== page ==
After the news broke that the US Federal Reserve have increased the central bank’s core interest rate this week from 0.25% to a range of 0.5-0.75%, observers may have been tempted to predict that the Bank of England (BOE) would follow suit. The move by the Fed, only the second raise in the central bank rate over the past 10 years, would historically provoke a reaction across the world’s major economic powers to review rates.
However, times have changed post-Brexit, and while the Fed has implemented the raise in reaction to signs of recent domestic economic growth, the forecast for the UK economy is increasingly becoming a vision of diminished advancement in terms of growth. The Bank of England chose to cut interest rates in the preceding months of the Referendum result and at this stage the move has neither weakened or improved economic growth to a discernible degree. As such, it is not a surprise that the Bank of England have decided to hold the base rate at 0.25% today.
So what are the factors that may have led to this decision?
Despite consistent assurances from the Government that a “clean” exit from the EU will be possible, the markets are likely to react to the news that Sir Ivan Rogers, Britain’s ambassador to the EU, has reportedly warned No 10 that any efforts to strike a new trade deal with the rest of Europe could take 10 years to cement.
Fears abound that even after this extensive period a deal may still not be possible. The revelation is likely to cause further fluctuations in the power of the pound over the coming months and will not be helped by the news that the House of Lords EU financial affairs sub-committee will today, warn that major players in the financial services industry could choose to exit premises in London, in-favour of New York, Paris, Dublin or Frankfurt.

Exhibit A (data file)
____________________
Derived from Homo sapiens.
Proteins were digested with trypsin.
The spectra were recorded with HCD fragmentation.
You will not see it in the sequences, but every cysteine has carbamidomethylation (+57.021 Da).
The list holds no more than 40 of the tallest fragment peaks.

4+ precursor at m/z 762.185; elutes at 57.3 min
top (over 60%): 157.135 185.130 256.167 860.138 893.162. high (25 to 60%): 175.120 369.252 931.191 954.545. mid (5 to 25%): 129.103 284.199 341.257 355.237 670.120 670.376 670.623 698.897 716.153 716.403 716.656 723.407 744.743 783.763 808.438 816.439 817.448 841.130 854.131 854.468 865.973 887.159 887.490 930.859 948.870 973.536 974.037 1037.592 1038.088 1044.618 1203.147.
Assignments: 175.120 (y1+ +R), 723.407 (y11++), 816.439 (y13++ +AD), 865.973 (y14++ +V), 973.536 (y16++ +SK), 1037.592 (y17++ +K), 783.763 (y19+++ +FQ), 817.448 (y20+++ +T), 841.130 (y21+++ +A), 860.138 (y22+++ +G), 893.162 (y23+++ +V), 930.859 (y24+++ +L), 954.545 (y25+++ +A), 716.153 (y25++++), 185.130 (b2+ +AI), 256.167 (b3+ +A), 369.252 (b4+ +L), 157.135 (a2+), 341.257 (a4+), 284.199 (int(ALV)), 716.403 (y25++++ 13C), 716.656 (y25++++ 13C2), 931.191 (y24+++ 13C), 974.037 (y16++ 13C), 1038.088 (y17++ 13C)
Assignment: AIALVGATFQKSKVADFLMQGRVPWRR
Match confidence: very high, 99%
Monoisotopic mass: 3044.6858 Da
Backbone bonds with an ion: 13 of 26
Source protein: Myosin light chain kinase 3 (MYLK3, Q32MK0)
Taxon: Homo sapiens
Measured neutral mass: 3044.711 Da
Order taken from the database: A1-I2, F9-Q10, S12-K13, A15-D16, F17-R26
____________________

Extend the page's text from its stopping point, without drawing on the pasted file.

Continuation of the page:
This will increase the pressure on Theresa May to present a positive outlook for negotiations, with February 2017 earmarked as the earliest point that the Government will be able to present its plans to strike a deal with the remaining EU states.
UK property values have followed the six-year trend of prices reducing by circa 2% over November, matching market expectations. Buyer activity has strengthened, with sales up by 5.2% when compared to the same month in 2015. London prices are expected to continue to evidence little increase in 2017, with the balance between minimal wage rises and ever-increasing property values tilted unevenly.
Market experts are citing this as the fundamental preventative for a stronger market in the capital, while predictions for a modest 3% increase in values for properties outside London are gathering pace.
Concerns that the mortgage market would be impacted by the UK’s decision to exit the EU have not yet born fruit, as the number of new mortgage options has increased over the past 6 months, with the level of interest rates decreasing across all product lines. A study by the consumer website Which? has confirmed that homeowners could pick from 5,336 mortgages in September, when compared to 4,736 in June.
While this bodes well for the chances of the UK base rate continuing to remain static over the coming months, borrowers considering longer term fixed options should note that the cost of 5-10 year fixed rates may begin to rise early next year.
Swap rates, the prices used by lenders to negotiate for fixed rates in the City, have considerably risen since Donald Trump’s race to the White House was won. So, while the Fed’s move to change the central bank rate may not affect the cost of borrowing in the UK, Trump’s bid to double the growth of the US economy could impact the prices set by UK lenders for competitive products in 2017.
Article by: Simon Butler, Associate Director at Contractor Mortgages Made Easy
Media Contact: Sarah Middleton, Public Relations Manager
Tel: 01489 555 080